Title

The effect of acesulfame potassium on the photosynthesis of Spirogyra grevilleana when present at the concentrations of 5, 10, 20, and 30 μg/L

School Name

Spring Valley High School

Grade Level

10th Grade

Presentation Topic

Environmental Science

Presentation Type

Non-Mentored

Abstract

Acesulfame potassium is an artificial sweetener that can pass through the human body and wastewater treatment systems non-degraded. As a result, its presence in bodies of water is growing. The purpose of this experiment was to determine if the presence of acesulfame potassium would have any effect on aquatic environments by testing to see if it would affect the photosynthesis of the alga Spirogyra grevilleana. It was hypothesized that as the concentration of the acesulfame potassium in the water increases, the concentrations of dissolved oxygen would slightly decrease. Therefore, the concentrations of 20 and 30 μg/L would have the most effect on the algae photosynthesis. In the experiment, the Spirogyra was placed in Erlenmeyer flasks with 0, 5, 10, 20, and 30 μg/L solutions of acesulfame potassium. The quality of the Spirogyra photosynthesis was then quantified by using Vernier Dissolved Oxygen Probes. The data recorded were statistically analyzed at alpha equal to 0.05 with an ANOVA [F(4, 60)=14.09, p=<0.0001]. A post-hoc Tukey test was also conducted. It was found that the concentration of 0 μg/L of acesulfame potassium produced concentrations of dissolved oxygen that were significantly different to the ones produced by the other concentrations of acesulfame potassium. This suggests that the concentration of acesulfame potassium in bodies of water causes the Spirogyra to produce more oxygen. This could either be very beneficial to the environment, or it could be harmful to the algae itself.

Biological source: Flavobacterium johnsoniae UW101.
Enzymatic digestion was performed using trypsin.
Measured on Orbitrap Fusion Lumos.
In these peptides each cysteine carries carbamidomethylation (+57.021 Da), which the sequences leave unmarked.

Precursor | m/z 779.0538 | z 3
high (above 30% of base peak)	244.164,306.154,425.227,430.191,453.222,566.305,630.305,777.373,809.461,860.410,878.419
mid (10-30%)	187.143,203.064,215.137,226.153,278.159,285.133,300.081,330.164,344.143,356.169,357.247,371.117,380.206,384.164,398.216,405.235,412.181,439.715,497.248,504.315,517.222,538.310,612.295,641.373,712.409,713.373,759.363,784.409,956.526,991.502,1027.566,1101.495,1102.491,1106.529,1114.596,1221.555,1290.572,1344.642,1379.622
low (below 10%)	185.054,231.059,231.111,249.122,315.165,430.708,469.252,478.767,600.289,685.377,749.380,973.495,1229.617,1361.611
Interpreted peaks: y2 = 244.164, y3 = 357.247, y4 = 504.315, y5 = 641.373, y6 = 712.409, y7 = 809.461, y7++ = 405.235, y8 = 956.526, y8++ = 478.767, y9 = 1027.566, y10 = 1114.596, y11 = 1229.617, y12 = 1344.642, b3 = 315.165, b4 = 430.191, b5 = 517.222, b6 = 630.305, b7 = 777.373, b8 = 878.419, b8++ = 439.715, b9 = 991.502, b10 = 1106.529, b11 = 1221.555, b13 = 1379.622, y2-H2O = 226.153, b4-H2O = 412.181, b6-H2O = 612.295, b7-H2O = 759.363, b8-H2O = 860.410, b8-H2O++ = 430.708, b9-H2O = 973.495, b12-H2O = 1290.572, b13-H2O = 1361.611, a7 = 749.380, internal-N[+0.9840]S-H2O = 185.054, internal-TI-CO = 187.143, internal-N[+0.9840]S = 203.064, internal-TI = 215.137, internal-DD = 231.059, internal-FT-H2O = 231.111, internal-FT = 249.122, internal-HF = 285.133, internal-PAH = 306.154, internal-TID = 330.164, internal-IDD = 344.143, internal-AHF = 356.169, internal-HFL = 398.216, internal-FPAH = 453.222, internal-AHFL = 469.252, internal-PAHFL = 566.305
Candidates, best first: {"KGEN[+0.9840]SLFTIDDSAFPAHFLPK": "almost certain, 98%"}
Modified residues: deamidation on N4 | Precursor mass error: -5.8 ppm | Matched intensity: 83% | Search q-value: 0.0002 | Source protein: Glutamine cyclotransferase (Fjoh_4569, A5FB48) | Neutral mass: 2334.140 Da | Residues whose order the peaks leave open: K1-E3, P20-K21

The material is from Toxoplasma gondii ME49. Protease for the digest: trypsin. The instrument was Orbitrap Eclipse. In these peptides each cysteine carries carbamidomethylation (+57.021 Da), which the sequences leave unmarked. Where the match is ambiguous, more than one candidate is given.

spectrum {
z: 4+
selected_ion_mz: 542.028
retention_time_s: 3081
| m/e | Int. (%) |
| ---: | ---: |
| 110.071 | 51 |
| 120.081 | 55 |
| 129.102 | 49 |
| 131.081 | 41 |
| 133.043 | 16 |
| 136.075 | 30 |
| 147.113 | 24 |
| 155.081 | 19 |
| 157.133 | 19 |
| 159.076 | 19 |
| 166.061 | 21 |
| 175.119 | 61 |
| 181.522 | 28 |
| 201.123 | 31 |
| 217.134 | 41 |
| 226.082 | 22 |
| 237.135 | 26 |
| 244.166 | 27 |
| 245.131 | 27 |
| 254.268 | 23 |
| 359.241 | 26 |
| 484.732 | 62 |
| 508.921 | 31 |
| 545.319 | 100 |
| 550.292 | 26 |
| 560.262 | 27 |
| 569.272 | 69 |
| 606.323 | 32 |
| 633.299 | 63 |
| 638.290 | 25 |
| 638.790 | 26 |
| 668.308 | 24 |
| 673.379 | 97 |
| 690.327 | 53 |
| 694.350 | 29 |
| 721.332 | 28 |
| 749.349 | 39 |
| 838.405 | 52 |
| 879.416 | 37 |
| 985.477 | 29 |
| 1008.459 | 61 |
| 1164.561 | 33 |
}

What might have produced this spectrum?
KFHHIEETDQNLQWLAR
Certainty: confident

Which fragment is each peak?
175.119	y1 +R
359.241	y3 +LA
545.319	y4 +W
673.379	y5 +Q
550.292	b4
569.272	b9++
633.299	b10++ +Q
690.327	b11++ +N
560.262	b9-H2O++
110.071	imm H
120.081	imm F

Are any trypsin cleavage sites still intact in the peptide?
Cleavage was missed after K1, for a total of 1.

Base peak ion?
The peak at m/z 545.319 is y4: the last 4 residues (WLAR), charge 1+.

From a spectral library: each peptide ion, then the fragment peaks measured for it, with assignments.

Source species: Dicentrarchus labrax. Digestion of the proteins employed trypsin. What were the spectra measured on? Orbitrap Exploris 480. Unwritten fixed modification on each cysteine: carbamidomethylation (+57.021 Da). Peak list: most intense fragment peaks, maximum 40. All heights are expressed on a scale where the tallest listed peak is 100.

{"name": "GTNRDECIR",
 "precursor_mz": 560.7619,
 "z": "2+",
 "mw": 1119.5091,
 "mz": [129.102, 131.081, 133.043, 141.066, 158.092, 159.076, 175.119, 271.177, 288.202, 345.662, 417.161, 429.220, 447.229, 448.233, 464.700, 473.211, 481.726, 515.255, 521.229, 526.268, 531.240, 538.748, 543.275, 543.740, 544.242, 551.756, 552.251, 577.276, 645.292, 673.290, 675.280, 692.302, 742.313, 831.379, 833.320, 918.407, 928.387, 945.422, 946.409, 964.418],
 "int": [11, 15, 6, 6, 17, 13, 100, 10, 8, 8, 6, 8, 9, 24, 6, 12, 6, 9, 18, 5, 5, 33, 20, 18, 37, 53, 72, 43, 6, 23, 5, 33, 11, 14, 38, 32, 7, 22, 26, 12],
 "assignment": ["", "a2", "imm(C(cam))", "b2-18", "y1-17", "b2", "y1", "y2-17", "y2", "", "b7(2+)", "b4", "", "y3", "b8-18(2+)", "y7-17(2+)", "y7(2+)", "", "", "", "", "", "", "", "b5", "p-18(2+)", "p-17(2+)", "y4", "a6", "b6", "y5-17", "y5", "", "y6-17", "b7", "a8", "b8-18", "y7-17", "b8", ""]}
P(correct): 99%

Start Date

4-11-2015 11:30 AM

End Date

4-11-2015 11:45 AM

COinS
 
Apr 11th, 11:30 AM Apr 11th, 11:45 AM

The effect of acesulfame potassium on the photosynthesis of Spirogyra grevilleana when present at the concentrations of 5, 10, 20, and 30 μg/L

Acesulfame potassium is an artificial sweetener that can pass through the human body and wastewater treatment systems non-degraded. As a result, its presence in bodies of water is growing. The purpose of this experiment was to determine if the presence of acesulfame potassium would have any effect on aquatic environments by testing to see if it would affect the photosynthesis of the alga Spirogyra grevilleana. It was hypothesized that as the concentration of the acesulfame potassium in the water increases, the concentrations of dissolved oxygen would slightly decrease. Therefore, the concentrations of 20 and 30 μg/L would have the most effect on the algae photosynthesis. In the experiment, the Spirogyra was placed in Erlenmeyer flasks with 0, 5, 10, 20, and 30 μg/L solutions of acesulfame potassium. The quality of the Spirogyra photosynthesis was then quantified by using Vernier Dissolved Oxygen Probes. The data recorded were statistically analyzed at alpha equal to 0.05 with an ANOVA [F(4, 60)=14.09, p=<0.0001]. A post-hoc Tukey test was also conducted. It was found that the concentration of 0 μg/L of acesulfame potassium produced concentrations of dissolved oxygen that were significantly different to the ones produced by the other concentrations of acesulfame potassium. This suggests that the concentration of acesulfame potassium in bodies of water causes the Spirogyra to produce more oxygen. This could either be very beneficial to the environment, or it could be harmful to the algae itself.